DESIRE OF KNOWLEDGE.—Dr. Johnson and I [Boswell] took a sculler at the Temple Stairs, and set out for Greenwich. I asked him if he really thought a knowledge of the Greek and Latin languages an essential requisite to a good education. Johnson. “Most certainly, sir ; for those who know them have a very great advantage over those who do not. Nay, sir, it is wonderful what a difference learning makes upon people even in the common intercourse of life, which does not appear to be much connected with it.” “And yet,” said I, “people go through the world very well, and carry on the business of life to good advantage, without learning." Johnson. Why, sir, that may be true in cases where learning cannot possibly be of any use ; for instance, this boy rows us as well without learning as if he could sing the song of Orpheus to the Argonauts, who were the first sailors.” He then called to the boy, “What would you give, my lad, to know about the Argonauts ?” “Sir," said the boy, “I would give what I have.” Johnson was much pleased with his answer, and we gave him a double fare. Dr. Johnson then turning to me, “Sir,” said he, “ a desire of knowledge is the natural feeling of mankind; and every human being, whose mind is not debauched, will be willing to give all that he has, to get knowledge.”—BOSWELL. Life of Johnson.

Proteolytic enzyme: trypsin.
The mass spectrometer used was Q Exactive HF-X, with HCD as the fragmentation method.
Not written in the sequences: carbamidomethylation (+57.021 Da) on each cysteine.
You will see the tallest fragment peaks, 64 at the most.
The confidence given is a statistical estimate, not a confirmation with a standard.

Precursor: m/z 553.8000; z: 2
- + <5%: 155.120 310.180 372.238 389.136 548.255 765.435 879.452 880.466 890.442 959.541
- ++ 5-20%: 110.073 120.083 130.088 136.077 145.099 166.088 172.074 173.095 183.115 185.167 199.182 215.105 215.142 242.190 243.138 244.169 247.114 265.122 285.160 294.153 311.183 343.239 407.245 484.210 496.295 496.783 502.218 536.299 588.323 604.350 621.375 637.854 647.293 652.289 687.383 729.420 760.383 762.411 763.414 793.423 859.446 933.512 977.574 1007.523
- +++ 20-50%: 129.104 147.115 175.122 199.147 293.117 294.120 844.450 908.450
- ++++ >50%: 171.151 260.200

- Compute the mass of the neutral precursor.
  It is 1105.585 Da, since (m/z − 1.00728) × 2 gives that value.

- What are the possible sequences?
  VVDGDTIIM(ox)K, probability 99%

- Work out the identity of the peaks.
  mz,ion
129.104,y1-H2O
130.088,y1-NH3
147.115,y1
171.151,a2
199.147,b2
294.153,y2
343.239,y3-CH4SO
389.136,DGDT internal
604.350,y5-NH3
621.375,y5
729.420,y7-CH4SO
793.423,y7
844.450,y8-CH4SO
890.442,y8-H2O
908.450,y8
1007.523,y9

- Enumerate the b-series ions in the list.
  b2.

DECAYED GENTRY.—It happened in the reign of King James, when Henry, Earl of Huntingdon, was Lieutenant of Leicestershire, that a labourer's son of that country was pressed into the wars; as I take it to go over with Count Mansfeldt. The old man at Leicester requested his son might be discharged, as being the only staff of his age, who by his industry maintained him and his mother. The carl demanded his